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Steam Challenge: Humble Bundles, Steam Games and the Internet Plots Against Me.

I actually think the Internet is working against me this year. When I decided to start the Steam Challenge, the first thing people said was “What about Humble Bundles!?” Ah, Humble Bundles…

If you’re not a gamer and don’t know what a Humble Bundle is, they’re a group of games that you purchase for whatever price you think they’re worth. The money you spend goes to charity. It’s a pretty cool idea. Some people just pay over the recommended price to get the extra goodies, but I’ve seen donations for games upwards of thousands of dollars.

So while I’ve been doing the Steam Challenge, I’ve pretty much ignored the Humble Bundle stuff on social media and such so that I won’t be tempted to buy anything. And then this happened:

 bundle

A text message from Tyr (the boyfriend) telling me about the new bundle and its games.  Apparently, the boyfriend has joined the evil forces of the Internet in trying to tempt me with new games. I went to look at what games the Codemasters Bundle included because apparently I’m a giant idiot who likes to tempt myself. Thankfully, the only games that really appealed were games I already had (thankfully!)

Humble Bundle: 0. Rade: 1.

In other news…

I’ve started Mass Effect 2, Peggle Deluxe, Plants vs. Zombies and Half-Life 2. I think that with two story-heavy games, Peggle and PvZ break up the long hours of game play. The list of games I’m playing is available here if you’ve got suggestions on what I should play!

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Steam Challenge: Week 1

Half a week in to the Steam Challenge and I haven’t completely lost my mind. After the initial freak out and planning stage (which didn’t go well, to be honest), I started playing games from the beginning and making some simple rules for my challenge to follow.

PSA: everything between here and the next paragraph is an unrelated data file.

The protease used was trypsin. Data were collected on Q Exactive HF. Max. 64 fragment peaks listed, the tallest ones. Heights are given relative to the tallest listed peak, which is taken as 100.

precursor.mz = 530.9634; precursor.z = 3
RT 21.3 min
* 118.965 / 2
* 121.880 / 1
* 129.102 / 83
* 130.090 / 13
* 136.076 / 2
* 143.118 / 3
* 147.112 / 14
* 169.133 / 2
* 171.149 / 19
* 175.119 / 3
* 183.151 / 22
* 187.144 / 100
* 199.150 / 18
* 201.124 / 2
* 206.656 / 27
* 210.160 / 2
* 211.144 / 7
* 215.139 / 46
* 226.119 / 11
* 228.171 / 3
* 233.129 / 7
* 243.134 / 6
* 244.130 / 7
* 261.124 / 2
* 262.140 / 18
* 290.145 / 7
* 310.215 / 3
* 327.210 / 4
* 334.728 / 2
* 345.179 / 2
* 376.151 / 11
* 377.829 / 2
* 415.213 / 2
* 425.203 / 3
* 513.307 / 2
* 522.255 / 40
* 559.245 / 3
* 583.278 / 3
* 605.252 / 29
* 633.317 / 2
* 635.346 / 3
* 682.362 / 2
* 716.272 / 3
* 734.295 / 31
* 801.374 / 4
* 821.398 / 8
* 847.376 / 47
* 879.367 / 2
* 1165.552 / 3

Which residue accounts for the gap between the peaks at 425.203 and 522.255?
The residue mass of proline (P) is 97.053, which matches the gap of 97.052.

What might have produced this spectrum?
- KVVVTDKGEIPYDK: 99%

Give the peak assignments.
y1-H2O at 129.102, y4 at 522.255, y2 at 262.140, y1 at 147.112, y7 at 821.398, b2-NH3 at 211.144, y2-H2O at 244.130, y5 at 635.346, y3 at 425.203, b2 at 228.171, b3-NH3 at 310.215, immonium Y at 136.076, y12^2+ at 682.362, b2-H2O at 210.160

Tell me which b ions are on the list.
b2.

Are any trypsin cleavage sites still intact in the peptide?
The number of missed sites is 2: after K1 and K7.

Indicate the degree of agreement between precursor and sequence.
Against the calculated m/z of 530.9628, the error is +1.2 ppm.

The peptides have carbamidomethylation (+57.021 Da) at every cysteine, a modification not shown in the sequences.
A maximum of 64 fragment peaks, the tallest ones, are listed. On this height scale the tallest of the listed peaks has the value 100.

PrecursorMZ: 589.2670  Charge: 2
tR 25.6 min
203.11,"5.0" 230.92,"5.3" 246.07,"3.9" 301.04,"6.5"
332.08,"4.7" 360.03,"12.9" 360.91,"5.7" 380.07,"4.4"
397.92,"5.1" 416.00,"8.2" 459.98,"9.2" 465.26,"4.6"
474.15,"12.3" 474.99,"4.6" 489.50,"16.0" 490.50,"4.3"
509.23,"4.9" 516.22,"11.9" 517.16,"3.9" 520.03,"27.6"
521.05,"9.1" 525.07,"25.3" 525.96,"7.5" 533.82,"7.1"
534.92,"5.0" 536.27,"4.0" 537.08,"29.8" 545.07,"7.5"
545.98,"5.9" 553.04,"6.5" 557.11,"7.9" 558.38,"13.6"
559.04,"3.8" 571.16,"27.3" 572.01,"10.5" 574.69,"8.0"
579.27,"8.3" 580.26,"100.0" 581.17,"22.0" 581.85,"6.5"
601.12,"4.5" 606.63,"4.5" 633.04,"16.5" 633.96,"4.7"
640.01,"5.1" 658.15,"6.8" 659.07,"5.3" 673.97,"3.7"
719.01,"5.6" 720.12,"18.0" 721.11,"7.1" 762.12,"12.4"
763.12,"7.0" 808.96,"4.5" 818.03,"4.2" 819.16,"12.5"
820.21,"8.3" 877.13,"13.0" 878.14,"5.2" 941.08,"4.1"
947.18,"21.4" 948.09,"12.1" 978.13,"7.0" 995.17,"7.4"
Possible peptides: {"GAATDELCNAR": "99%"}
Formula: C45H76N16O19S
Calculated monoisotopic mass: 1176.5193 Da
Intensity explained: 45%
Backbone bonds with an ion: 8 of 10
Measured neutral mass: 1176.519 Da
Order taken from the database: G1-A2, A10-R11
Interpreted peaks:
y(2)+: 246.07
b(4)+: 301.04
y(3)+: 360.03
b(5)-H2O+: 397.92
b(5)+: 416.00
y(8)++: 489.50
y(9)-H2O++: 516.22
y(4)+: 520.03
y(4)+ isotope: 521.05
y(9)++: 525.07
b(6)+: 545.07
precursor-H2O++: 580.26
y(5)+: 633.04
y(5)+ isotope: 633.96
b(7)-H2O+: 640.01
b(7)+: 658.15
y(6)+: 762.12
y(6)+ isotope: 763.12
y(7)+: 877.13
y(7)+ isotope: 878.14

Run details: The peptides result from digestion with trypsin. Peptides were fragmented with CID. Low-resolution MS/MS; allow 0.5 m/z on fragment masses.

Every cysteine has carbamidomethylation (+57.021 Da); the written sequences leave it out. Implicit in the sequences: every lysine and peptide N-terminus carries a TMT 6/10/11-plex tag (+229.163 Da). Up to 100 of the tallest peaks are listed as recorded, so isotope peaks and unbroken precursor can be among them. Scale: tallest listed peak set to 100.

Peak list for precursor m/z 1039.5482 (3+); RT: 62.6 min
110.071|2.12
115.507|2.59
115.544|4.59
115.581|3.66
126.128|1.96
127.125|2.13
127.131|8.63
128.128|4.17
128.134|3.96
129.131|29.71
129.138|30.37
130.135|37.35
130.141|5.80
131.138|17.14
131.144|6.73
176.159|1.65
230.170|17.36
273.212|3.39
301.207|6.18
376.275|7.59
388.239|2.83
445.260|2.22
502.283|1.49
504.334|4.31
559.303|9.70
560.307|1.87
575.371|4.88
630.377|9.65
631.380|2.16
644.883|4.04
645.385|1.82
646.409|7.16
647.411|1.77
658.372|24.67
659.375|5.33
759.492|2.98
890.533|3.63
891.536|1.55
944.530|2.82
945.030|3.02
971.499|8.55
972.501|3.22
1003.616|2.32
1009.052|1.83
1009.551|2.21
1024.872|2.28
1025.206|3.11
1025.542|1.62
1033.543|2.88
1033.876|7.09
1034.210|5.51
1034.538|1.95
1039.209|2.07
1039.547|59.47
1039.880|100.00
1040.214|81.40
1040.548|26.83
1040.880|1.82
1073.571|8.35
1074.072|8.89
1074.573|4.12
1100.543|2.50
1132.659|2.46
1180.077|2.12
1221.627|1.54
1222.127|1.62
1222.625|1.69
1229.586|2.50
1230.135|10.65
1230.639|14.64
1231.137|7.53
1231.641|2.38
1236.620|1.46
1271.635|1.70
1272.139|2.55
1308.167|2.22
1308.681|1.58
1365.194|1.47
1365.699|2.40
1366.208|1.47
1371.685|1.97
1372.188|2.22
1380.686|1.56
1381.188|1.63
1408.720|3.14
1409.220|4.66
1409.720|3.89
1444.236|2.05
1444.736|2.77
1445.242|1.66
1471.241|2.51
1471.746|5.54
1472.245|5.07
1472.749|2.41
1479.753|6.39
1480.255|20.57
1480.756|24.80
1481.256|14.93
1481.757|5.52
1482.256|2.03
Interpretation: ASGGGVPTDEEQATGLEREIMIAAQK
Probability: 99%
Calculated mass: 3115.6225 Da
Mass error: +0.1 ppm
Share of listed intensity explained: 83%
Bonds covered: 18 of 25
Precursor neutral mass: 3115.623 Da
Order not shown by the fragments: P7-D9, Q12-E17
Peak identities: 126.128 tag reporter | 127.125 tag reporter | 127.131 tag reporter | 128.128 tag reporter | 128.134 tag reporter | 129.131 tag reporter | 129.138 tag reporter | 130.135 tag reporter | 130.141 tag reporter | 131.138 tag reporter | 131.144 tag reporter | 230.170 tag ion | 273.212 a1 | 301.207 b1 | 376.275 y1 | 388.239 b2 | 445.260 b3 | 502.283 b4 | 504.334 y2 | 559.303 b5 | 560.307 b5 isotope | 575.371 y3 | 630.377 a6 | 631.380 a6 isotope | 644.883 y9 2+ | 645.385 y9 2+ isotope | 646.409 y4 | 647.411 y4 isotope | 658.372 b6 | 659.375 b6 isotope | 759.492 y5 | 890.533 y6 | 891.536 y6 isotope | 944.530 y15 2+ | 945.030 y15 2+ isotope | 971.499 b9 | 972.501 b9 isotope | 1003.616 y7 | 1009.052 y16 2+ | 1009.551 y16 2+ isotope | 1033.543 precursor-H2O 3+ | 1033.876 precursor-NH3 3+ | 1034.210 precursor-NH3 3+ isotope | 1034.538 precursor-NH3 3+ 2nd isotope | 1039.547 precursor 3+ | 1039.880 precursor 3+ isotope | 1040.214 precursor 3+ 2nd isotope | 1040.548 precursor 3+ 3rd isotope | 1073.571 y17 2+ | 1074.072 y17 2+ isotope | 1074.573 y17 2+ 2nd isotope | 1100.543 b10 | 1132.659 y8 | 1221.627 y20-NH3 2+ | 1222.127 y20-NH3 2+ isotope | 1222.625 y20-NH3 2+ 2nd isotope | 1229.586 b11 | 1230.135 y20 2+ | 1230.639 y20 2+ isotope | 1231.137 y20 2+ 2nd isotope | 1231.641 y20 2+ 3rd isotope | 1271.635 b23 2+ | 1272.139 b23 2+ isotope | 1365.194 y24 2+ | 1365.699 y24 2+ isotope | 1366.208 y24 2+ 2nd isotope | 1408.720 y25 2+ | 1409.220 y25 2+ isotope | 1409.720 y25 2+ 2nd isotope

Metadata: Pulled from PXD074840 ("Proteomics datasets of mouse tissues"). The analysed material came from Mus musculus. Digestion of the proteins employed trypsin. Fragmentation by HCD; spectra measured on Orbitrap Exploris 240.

For the challenge to be a little easier to manage, I decided to go through the games I can play. I’ll go through all my games and make sure that I haven’t missed anything, but the list so far contains 52 games which is just over half of my Steam list.

Secondly, I realised that this challenge might interfere with the whole “review” part of my job description. So I add this clause, any game that I have to review doesn’t count towards this challenge. Although, all the games that I review, I buy for myself so that would go against the rules of the challenge.

Lastly, any game that I can’t finish (online games, multiplayer-only games), I will spend at LEAST half an hour playing and I’ll document it with a Let’s Play, to show that I’ve done it. At the end of the challenge (or when I break), I’ll put together a thing and write up what I discovered about gaming. Or something. Maybe I’ll just wax lyrical about crap like I normally do.

Like always, if you’ve got suggestions for what games to play, the list is linked above. Should I play them alphabetically? Short to long?